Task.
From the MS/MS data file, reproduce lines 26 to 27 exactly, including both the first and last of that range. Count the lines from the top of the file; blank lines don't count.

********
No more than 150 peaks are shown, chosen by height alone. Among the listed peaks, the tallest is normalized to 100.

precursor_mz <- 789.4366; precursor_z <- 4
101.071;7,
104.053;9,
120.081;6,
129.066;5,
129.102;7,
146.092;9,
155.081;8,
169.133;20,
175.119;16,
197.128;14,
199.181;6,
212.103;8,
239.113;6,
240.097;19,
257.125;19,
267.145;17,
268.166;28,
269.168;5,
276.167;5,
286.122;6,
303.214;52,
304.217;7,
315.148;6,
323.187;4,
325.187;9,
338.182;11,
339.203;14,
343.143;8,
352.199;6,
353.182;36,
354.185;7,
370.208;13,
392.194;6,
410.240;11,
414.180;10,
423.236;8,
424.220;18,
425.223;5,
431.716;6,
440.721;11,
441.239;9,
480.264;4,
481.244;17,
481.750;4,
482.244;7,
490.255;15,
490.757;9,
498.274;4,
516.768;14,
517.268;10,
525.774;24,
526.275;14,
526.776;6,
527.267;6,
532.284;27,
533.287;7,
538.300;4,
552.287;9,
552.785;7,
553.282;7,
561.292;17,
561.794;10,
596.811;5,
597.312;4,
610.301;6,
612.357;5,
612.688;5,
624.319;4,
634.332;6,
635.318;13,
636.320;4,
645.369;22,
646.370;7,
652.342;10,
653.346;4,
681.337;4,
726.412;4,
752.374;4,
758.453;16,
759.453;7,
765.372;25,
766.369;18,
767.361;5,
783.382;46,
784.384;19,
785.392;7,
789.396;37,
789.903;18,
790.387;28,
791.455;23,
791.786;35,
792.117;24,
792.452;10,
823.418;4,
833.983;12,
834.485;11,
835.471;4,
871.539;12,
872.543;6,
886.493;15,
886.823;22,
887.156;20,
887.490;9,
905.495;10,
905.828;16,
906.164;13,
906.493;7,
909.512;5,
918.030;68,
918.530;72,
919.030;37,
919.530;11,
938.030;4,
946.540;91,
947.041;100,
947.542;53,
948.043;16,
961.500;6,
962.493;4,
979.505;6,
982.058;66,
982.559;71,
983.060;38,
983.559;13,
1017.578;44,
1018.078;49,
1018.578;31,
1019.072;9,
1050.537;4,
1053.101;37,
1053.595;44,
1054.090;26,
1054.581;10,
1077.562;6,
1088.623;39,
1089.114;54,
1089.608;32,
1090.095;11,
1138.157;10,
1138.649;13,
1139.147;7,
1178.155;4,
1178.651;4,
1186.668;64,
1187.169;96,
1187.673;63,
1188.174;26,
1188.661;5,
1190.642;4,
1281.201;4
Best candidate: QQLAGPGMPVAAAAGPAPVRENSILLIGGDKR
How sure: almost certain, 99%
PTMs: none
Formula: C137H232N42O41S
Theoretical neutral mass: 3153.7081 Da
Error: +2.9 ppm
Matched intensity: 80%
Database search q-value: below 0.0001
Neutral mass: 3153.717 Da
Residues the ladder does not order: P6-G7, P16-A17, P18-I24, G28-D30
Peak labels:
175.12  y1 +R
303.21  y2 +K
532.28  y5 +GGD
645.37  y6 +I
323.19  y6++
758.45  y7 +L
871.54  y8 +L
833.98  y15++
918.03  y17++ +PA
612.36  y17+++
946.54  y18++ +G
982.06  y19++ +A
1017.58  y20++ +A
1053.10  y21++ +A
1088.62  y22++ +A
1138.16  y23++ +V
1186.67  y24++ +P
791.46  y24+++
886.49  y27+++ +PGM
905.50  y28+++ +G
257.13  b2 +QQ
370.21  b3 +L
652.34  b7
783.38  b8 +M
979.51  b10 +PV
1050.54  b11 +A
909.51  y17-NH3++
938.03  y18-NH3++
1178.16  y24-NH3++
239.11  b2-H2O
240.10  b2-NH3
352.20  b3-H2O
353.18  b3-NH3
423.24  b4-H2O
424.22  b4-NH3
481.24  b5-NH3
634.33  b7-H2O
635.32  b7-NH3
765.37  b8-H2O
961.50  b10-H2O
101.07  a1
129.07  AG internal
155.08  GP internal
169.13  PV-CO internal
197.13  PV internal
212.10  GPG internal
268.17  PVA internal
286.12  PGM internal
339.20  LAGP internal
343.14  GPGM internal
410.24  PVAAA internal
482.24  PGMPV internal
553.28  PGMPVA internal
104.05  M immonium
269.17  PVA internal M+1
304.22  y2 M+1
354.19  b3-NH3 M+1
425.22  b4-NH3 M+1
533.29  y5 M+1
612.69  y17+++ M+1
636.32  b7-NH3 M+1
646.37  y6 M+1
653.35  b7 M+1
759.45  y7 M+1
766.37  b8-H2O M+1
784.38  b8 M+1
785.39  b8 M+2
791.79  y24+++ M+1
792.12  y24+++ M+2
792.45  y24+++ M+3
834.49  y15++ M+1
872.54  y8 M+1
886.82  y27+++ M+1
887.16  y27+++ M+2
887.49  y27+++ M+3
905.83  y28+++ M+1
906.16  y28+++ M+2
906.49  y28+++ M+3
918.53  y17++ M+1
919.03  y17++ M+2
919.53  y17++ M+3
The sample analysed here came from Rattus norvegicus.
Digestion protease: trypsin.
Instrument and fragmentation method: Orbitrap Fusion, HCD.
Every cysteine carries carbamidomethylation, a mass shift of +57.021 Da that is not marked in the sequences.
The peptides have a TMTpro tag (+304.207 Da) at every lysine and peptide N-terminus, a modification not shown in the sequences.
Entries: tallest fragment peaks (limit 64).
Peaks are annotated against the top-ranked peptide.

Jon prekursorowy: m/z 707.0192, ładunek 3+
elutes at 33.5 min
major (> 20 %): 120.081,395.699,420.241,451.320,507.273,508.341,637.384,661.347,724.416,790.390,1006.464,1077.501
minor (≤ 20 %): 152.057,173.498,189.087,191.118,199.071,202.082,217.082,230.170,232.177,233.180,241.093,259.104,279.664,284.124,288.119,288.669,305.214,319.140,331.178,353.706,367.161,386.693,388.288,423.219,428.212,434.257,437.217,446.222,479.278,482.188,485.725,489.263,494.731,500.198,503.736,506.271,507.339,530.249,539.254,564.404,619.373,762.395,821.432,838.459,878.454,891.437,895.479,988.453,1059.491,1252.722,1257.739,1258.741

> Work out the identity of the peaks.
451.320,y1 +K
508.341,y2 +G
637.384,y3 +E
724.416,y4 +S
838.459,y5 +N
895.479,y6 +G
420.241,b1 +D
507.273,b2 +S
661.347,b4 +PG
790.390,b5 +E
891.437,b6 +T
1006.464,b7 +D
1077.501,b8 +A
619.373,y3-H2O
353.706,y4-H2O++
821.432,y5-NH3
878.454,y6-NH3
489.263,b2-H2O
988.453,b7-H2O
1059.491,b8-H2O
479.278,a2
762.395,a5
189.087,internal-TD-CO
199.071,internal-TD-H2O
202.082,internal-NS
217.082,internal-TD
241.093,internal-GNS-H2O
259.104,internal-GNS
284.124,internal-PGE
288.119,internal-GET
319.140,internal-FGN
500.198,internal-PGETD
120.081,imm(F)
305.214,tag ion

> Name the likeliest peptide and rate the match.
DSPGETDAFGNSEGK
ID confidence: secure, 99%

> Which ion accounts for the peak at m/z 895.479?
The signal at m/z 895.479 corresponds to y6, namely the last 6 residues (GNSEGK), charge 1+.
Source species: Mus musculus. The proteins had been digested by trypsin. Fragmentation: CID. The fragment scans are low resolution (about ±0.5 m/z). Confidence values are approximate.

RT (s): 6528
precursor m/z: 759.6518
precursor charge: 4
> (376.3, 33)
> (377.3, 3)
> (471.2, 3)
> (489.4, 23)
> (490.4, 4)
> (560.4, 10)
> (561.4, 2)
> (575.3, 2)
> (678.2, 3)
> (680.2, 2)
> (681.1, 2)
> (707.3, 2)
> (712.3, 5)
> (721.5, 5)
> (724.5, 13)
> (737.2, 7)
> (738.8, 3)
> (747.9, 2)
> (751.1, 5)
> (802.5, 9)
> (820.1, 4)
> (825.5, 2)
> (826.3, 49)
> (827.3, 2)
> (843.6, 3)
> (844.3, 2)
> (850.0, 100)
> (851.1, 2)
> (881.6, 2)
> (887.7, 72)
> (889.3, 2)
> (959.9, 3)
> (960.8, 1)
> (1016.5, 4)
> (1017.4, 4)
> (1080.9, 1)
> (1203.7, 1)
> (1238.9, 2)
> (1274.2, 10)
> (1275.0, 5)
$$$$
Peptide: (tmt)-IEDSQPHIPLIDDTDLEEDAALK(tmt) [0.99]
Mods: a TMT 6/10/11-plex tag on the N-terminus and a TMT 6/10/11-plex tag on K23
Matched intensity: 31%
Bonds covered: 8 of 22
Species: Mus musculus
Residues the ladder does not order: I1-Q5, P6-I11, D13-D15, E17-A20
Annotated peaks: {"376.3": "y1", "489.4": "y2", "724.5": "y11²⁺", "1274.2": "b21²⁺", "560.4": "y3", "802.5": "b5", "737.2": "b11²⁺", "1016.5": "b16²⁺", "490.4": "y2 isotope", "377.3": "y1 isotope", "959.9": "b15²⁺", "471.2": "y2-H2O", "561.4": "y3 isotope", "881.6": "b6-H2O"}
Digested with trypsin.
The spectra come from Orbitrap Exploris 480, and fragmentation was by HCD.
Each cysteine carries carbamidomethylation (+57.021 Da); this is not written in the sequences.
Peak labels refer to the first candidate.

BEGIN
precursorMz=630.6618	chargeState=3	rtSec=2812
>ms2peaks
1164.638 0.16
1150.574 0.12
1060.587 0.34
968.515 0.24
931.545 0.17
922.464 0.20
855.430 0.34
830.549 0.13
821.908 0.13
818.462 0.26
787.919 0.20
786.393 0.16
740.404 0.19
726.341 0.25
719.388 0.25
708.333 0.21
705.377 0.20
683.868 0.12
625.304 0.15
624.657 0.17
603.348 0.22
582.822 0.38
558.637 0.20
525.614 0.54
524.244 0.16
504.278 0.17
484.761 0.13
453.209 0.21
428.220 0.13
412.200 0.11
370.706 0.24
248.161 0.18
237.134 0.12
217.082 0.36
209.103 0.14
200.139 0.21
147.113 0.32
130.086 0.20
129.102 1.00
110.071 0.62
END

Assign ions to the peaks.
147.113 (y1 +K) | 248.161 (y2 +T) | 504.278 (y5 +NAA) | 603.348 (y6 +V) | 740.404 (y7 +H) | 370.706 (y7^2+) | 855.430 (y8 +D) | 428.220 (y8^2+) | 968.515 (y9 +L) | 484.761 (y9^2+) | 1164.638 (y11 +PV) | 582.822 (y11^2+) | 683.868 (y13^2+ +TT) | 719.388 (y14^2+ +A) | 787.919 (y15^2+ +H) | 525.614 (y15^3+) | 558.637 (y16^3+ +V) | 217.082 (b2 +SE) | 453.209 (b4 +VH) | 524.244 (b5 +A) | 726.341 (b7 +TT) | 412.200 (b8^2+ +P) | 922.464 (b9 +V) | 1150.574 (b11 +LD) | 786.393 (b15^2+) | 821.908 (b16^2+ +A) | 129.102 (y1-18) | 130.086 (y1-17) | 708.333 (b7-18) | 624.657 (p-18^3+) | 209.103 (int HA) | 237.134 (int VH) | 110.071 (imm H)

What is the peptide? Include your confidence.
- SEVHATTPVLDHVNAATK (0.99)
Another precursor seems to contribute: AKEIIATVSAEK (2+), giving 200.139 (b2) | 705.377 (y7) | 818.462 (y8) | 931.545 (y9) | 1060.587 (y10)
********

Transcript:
323.187;4,
325.187;9,